Why the great Indian plastic ban is unrealistic

Obstacles
On June 5th, World Environment Day, Indian Environment Minister Harsh Vardhan stunned the world by declaring that India will eliminate all single-use plastics by 2022. Environmentalists wowed and the plastic industry growled. Question is, can it be done?

This isn't the first time quasi-idealist and populist declarations were made by a high-level statesman in India. In 2016, Prime Minister Modi’s demonetisation initiative that promised to end corruption ended in a regressive economic rate and a disaster for banks, retailers, and consumers alike.

It may come as a surprise that single-use plastic had already been banned in 25 of the 29 states in India, long before the environment minister’s remarks. States like Punjab, Karnataka, and now Maharashtra have already banned single-use plastics.

Yet in the former two, the enforcement of the ban is so hilariously non-existent, that many of their long-term residents don't know about the ban's existence.

Maharashtra, which enforced the ban in March this year, recently extended the deadline for usage of plastic bags after intense corporate lobbying.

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It’s not just the poor regulation and enforcement infrastructure in India that spells worries for the ban’s scope. 

The country's waste management system is woefully ill-equipped to tackle the burgeoning garbage that finds its way into massive landfills near low-income residential communities and rivers such as the Yamuna.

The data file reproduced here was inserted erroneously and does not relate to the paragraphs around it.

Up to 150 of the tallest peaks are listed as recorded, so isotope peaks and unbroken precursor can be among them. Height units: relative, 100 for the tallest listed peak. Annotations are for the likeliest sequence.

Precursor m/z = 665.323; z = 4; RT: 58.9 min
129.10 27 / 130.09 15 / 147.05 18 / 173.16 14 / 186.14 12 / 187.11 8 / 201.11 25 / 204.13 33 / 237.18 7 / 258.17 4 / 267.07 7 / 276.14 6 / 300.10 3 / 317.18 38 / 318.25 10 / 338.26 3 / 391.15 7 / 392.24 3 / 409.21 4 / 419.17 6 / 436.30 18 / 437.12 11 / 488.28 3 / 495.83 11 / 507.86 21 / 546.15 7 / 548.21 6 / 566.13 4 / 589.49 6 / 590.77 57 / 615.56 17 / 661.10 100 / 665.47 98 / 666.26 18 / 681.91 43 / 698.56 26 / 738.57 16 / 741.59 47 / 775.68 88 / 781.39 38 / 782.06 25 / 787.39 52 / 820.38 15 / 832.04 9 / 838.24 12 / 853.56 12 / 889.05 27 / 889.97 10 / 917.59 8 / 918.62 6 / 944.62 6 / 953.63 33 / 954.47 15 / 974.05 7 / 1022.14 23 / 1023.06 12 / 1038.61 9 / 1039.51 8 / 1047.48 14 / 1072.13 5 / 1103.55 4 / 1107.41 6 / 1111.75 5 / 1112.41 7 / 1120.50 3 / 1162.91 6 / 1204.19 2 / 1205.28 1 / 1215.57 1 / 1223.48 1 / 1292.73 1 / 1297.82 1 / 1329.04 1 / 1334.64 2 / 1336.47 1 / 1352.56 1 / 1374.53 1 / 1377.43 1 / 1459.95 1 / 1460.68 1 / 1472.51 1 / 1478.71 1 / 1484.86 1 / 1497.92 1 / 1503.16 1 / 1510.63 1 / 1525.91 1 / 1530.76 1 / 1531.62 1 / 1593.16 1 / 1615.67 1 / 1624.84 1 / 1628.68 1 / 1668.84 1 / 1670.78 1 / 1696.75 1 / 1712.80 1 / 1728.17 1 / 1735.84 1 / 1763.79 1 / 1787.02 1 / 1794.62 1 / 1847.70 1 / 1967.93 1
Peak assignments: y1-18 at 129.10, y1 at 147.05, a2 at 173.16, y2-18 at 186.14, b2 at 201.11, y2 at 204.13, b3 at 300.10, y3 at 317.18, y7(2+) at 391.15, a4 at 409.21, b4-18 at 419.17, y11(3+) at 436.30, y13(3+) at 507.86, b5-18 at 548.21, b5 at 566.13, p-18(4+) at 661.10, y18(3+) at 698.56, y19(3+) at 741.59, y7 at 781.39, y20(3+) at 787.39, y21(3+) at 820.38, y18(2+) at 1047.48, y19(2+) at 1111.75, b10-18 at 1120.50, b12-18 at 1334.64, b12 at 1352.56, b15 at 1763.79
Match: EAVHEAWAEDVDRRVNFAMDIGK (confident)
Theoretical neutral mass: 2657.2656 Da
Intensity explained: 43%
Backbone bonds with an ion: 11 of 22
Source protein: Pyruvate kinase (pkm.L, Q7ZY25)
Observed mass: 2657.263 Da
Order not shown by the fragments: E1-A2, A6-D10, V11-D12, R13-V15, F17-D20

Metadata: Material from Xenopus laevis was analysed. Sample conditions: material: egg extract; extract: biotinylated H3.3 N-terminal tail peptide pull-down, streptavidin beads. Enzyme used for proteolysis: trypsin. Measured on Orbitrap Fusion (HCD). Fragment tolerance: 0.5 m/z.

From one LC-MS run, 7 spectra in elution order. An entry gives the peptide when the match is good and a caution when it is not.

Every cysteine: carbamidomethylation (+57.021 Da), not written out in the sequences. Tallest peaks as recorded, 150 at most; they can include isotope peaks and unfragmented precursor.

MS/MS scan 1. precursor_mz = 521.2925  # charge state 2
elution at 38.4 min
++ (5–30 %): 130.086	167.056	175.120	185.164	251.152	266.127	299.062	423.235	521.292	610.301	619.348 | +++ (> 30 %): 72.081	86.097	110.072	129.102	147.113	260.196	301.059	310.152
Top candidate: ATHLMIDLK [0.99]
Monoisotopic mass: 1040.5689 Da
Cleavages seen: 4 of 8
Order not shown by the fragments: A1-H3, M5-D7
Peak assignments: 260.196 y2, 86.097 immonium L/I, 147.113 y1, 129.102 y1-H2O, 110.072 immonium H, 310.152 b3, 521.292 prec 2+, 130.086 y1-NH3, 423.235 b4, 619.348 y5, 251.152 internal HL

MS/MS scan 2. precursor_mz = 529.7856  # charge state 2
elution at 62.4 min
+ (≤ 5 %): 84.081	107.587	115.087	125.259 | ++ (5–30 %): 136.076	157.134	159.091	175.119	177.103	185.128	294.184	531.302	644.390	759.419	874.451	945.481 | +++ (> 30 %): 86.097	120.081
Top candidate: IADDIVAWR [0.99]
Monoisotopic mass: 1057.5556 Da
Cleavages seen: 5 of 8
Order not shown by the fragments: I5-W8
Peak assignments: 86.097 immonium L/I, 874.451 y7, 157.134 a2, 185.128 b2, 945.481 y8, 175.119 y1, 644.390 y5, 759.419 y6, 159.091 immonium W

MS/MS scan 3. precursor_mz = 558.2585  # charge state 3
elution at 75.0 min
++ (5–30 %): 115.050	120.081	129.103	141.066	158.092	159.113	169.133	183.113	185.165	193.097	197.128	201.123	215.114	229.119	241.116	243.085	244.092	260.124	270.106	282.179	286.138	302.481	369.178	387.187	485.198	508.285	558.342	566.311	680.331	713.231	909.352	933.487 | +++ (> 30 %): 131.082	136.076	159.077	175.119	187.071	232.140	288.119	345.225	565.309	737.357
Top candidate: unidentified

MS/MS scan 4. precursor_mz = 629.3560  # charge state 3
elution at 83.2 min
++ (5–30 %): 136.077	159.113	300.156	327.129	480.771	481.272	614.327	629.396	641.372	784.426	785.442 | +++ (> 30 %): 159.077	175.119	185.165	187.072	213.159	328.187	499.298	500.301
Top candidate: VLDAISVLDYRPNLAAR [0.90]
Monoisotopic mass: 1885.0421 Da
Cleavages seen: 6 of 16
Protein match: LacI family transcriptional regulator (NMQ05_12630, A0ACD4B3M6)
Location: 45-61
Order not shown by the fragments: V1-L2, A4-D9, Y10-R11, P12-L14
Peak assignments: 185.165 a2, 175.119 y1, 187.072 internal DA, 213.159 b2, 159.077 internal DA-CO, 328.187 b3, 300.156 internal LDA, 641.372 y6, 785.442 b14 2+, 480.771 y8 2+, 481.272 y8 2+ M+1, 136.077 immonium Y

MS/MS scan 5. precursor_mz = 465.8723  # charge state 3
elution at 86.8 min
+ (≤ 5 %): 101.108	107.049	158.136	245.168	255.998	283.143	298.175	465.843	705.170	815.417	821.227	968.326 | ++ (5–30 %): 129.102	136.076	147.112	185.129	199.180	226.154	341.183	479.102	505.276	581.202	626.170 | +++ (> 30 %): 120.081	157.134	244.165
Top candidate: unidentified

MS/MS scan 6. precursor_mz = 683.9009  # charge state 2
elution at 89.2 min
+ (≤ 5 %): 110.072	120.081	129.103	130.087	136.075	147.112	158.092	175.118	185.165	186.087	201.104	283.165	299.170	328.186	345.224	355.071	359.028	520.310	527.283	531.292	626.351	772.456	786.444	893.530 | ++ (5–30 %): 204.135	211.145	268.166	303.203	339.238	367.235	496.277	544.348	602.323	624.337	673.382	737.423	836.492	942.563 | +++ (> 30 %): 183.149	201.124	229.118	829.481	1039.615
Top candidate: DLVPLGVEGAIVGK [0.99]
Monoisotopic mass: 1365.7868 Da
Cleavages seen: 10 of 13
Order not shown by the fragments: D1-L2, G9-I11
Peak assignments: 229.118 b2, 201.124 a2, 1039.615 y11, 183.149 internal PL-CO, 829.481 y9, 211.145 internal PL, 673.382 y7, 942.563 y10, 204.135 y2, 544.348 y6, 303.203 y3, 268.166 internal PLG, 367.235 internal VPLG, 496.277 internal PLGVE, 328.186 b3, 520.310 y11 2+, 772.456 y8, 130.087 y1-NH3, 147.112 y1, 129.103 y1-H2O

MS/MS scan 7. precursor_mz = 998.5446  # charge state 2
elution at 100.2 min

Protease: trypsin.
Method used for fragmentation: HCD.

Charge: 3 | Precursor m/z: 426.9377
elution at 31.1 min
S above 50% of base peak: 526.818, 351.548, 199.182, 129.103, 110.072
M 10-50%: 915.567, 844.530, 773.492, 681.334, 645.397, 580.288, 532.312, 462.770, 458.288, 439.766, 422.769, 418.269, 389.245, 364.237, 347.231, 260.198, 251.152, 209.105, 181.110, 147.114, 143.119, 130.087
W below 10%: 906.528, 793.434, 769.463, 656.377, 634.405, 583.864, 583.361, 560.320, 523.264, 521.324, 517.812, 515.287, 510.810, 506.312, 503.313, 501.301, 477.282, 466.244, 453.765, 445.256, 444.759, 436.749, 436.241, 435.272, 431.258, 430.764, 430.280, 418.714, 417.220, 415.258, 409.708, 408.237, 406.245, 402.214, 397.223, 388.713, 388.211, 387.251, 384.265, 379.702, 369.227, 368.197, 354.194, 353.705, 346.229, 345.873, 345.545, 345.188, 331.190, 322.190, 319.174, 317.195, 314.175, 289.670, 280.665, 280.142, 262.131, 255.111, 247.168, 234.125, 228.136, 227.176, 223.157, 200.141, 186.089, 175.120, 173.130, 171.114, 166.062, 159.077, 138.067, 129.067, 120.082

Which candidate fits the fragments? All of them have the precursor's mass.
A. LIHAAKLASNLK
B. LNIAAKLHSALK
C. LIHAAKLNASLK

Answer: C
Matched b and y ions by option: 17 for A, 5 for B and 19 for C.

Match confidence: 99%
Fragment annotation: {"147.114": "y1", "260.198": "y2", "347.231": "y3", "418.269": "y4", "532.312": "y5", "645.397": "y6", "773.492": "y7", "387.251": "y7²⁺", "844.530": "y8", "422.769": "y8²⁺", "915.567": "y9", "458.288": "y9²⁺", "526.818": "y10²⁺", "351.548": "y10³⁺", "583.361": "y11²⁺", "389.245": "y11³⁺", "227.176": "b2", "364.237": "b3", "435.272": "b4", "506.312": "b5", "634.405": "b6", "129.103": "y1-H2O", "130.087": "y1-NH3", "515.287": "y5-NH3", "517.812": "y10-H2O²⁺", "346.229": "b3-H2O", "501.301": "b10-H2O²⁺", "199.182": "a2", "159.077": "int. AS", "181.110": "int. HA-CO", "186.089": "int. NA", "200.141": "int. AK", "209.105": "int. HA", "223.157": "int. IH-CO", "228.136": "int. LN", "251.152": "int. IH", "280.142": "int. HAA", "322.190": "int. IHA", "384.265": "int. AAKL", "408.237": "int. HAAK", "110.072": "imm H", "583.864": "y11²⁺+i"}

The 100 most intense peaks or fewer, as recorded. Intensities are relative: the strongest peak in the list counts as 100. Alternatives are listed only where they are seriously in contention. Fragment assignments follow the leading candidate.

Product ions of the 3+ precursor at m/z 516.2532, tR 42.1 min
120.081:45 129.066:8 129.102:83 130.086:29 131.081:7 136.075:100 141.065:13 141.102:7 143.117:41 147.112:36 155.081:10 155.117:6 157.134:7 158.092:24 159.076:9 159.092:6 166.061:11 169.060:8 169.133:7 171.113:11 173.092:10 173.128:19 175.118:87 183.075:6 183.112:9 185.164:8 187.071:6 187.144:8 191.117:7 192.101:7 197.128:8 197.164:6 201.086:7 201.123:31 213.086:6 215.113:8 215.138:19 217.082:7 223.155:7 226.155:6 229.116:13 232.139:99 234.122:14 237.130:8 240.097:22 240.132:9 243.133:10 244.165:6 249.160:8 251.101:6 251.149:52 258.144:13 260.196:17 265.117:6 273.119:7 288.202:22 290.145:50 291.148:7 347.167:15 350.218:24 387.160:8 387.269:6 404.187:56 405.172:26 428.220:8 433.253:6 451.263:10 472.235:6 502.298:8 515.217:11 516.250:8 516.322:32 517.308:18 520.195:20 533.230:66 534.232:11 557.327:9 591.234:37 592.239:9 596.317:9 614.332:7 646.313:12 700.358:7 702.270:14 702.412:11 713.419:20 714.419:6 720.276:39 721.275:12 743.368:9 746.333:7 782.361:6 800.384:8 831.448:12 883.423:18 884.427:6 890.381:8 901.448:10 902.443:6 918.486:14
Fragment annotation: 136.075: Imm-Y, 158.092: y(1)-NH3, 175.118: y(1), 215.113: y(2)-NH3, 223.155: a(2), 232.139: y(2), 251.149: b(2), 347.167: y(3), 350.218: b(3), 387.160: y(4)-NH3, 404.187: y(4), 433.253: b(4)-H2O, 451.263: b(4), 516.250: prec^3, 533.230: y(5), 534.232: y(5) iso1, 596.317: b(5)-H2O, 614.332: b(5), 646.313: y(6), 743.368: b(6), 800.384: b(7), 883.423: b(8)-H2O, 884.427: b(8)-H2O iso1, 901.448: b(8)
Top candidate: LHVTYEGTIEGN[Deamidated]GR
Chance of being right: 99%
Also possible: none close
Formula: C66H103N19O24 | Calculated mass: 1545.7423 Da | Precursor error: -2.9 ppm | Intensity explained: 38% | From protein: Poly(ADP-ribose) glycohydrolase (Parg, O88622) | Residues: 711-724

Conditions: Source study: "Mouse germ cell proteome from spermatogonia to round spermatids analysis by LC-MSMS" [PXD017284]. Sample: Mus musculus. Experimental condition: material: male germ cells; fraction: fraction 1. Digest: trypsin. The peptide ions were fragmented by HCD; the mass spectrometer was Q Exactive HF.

This brings us to the second reason why the plastic ban may not succeed in the given time-frame. In an effort to incentivize the plastic ban for consumers and retailers alike, the Maharashtra state government offered the buyback option. This way consumers could return plastic bottles to retailers for a discount. Retailers would then give these over to the waste disposal authorities.

But as these authorities have themselves pointed out, they lack sufficient resources, both material and human, to tackle this additional channel of plastic waste.

Finally, in a country where a large majority of the population still buys its fruits, vegetables, dairy, and meat from street vendors, the lack of cheaper alternatives to plastic is bound to cause severe financial distress en masse.

And let’s not even get started on the plastic industry and the adverse effect this ban would have on the economy.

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In order for the plastic ban to actually succeed, India should allocate resources to replenishing ramshackle institutions such as the Central Pollution Control Board and other task forces dedicated to enforcing the ban. 

At the same time, alternatives such as fibre or reinforced paper must be subsidized in order to be commercially viable for small-scale vendors. As was seen in the demonetization debacle, as well as the Maharashtra example earlier this year: sudden moves don’t work.

What India needs is a phased approach, focussing on a single state as an experiment and using its success as an exemplar for other states to follow suit.

More about: India / Plastic-free / Plastic ban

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